I have to say now that this group doesn't enjoy crowds, perhaps it's their Vermont upbringing, but they managed very well.  They stuck together and didn't get too impatient when swarms of groups with guides and headsets threatened to trample us.  Actually, it wasn't too bad.  There's a reason for those crowds--there's much to see.

Right before the Sistine Chapel, there's a collection of contemporary art, and we loved seeing the paintings by Dali and Marc Chagall, Max Ernst and Jacob Lawrence.  However, onto the Sistine Chapel.  Even though this room is familiar from books and photos, it's nonetheless awe inspiring to stand below Michelangelo's masterpiece.  Despite the throngs of tourists, it was sublime.

After the Sistine Chapel, we wound our way out of the Vatican Museums, through the halls of more modern halls, 17-19th century) and walked a few blocks away for some excellent pasta for lunch.  We couldn't leave the Vatican, however, without entering St. Peter's Basilica, to see the grand naves and domes, the incredible sculpture, including the Pieta, and experience the grandeur of it all.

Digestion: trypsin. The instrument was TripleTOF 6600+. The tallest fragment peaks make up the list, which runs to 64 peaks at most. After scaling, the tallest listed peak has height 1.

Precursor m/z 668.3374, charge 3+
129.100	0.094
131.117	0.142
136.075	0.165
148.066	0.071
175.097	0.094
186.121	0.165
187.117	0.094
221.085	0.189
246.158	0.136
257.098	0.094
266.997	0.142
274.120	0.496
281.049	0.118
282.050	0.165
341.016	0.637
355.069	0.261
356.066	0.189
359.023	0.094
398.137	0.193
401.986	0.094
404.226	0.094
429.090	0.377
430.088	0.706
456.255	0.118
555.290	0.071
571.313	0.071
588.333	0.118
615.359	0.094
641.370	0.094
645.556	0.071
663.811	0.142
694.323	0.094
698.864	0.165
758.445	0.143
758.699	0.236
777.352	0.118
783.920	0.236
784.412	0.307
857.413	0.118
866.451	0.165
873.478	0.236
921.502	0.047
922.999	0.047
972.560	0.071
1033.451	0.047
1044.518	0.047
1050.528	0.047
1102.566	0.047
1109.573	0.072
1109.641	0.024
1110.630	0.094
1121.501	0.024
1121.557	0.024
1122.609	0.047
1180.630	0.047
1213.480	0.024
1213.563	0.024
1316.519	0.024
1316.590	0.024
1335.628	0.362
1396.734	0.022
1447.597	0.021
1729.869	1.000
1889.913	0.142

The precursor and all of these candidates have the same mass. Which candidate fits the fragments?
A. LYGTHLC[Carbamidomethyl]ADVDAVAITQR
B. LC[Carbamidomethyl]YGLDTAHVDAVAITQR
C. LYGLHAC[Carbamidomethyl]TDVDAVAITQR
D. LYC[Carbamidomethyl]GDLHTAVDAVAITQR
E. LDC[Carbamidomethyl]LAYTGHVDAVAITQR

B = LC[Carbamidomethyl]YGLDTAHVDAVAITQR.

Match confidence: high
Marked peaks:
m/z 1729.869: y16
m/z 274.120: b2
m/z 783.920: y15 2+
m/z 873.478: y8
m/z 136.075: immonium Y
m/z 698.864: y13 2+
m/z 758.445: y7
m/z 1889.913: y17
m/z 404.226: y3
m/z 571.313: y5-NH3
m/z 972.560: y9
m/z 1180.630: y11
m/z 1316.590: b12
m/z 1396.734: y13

Students wanted to visit the tombs in the catacombs below, and so we did.

We left the Basilica, and we were ready to relax with some light shopping.  However, despite a warm sunny morning, the afternoon rain arrived, as promised.  Thus, we detoured back to Via Sora, our home away from home.

Not much can stop this group from shopping though, so after a quick change and the donning of rain wear, we were off.

Finally, we met up for a splendid, special dinner in honor of Eliot's birthday.  (What a way to spend your birthday!)   We talked him into the house special, a creamy pasta dish, which he loved, and we indulged in bruschetta with tomatoes and melon with proscuitto for appetizers, along with tiramisu with a candle for the man of the hour.  Eliot was presented with a few birthday presents, which he truly seemed to enjoy.  A bit of wandering around the Piazza Navona, and we were ready for an early-ish night.

Hard to believe that tomorrow is our last day in Rome  before traveling home!

Monday, May 23, 2011

Day Five: And then they rested.

Well, actually, we went to the beach.  We took the A Line to the B Line to the local train, which took us to a small, public beach on the Mediteranneo!   All for 4 Euro a piece.  `E stato molto bello!  The blue-green color was charming, and most of us swam in the salty sea.  After relaxing for a few hours, we trekked back to the train station, where many of us had tagliatelle alla bolognese, and boarded the next train for Rome.  It was much more crowded on the journey back, but the students did very well.